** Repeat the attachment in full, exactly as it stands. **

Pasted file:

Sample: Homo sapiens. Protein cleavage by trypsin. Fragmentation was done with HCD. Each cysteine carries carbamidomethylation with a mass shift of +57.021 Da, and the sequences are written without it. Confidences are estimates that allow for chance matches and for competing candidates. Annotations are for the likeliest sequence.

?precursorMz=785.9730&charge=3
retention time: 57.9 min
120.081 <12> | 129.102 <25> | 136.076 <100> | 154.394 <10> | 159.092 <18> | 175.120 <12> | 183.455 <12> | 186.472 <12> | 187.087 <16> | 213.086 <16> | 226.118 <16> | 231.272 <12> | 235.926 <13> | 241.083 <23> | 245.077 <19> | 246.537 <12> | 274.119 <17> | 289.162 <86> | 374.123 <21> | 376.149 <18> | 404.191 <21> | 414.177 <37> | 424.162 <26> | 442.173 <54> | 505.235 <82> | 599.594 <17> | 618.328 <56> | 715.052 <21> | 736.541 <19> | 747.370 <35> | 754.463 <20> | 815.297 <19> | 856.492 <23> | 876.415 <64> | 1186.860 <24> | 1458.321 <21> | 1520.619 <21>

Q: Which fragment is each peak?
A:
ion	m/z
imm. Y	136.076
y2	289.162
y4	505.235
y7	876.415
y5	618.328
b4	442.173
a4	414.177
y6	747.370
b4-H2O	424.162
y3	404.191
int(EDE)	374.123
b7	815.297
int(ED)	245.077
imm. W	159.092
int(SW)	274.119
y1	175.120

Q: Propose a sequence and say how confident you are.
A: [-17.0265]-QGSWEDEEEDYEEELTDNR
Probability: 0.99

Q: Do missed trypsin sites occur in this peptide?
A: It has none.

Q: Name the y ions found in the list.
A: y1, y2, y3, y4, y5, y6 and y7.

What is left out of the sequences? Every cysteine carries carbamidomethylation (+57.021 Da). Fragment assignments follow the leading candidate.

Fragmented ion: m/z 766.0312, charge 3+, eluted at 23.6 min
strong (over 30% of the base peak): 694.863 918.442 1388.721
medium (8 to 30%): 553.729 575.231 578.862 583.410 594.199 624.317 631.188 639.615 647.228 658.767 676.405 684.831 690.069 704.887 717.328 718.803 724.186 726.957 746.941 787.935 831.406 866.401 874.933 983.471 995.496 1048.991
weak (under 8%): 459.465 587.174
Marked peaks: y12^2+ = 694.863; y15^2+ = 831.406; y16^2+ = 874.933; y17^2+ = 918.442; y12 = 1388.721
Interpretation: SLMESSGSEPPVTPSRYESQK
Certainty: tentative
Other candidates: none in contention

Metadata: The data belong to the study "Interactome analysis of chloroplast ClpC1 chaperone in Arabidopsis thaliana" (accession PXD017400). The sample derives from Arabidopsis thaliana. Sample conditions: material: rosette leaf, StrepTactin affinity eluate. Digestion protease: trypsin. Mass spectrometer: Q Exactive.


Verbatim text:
Sample: Homo sapiens. Protein cleavage by trypsin. Fragmentation was done with HCD. Each cysteine carries carbamidomethylation with a mass shift of +57.021 Da, and the sequences are written without it. Confidences are estimates that allow for chance matches and for competing candidates. Annotations are for the likeliest sequence.

?precursorMz=785.9730&charge=3
retention time: 57.9 min
120.081 <12> | 129.102 <25> | 136.076 <100> | 154.394 <10> | 159.092 <18> | 175.120 <12> | 183.455 <12> | 186.472 <12> | 187.087 <16> | 213.086 <16> | 226.118 <16> | 231.272 <12> | 235.926 <13> | 241.083 <23> | 245.077 <19> | 246.537 <12> | 274.119 <17> | 289.162 <86> | 374.123 <21> | 376.149 <18> | 404.191 <21> | 414.177 <37> | 424.162 <26> | 442.173 <54> | 505.235 <82> | 599.594 <17> | 618.328 <56> | 715.052 <21> | 736.541 <19> | 747.370 <35> | 754.463 <20> | 815.297 <19> | 856.492 <23> | 876.415 <64> | 1186.860 <24> | 1458.321 <21> | 1520.619 <21>

Q: Which fragment is each peak?
A:
ion	m/z
imm. Y	136.076
y2	289.162
y4	505.235
y7	876.415
y5	618.328
b4	442.173
a4	414.177
y6	747.370
b4-H2O	424.162
y3	404.191
int(EDE)	374.123
b7	815.297
int(ED)	245.077
imm. W	159.092
int(SW)	274.119
y1	175.120

Q: Propose a sequence and say how confident you are.
A: [-17.0265]-QGSWEDEEEDYEEELTDNR
Probability: 0.99

Q: Do missed trypsin sites occur in this peptide?
A: It has none.

Q: Name the y ions found in the list.
A: y1, y2, y3, y4, y5, y6 and y7.

What is left out of the sequences? Every cysteine carries carbamidomethylation (+57.021 Da). Fragment assignments follow the leading candidate.

Fragmented ion: m/z 766.0312, charge 3+, eluted at 23.6 min
strong (over 30% of the base peak): 694.863 918.442 1388.721
medium (8 to 30%): 553.729 575.231 578.862 583.410 594.199 624.317 631.188 639.615 647.228 658.767 676.405 684.831 690.069 704.887 717.328 718.803 724.186 726.957 746.941 787.935 831.406 866.401 874.933 983.471 995.496 1048.991
weak (under 8%): 459.465 587.174
Marked peaks: y12^2+ = 694.863; y15^2+ = 831.406; y16^2+ = 874.933; y17^2+ = 918.442; y12 = 1388.721
Interpretation: SLMESSGSEPPVTPSRYESQK
Certainty: tentative
Other candidates: none in contention

Metadata: The data belong to the study "Interactome analysis of chloroplast ClpC1 chaperone in Arabidopsis thaliana" (accession PXD017400). The sample derives from Arabidopsis thaliana. Sample conditions: material: rosette leaf, StrepTactin affinity eluate. Digestion protease: trypsin. Mass spectrometer: Q Exactive.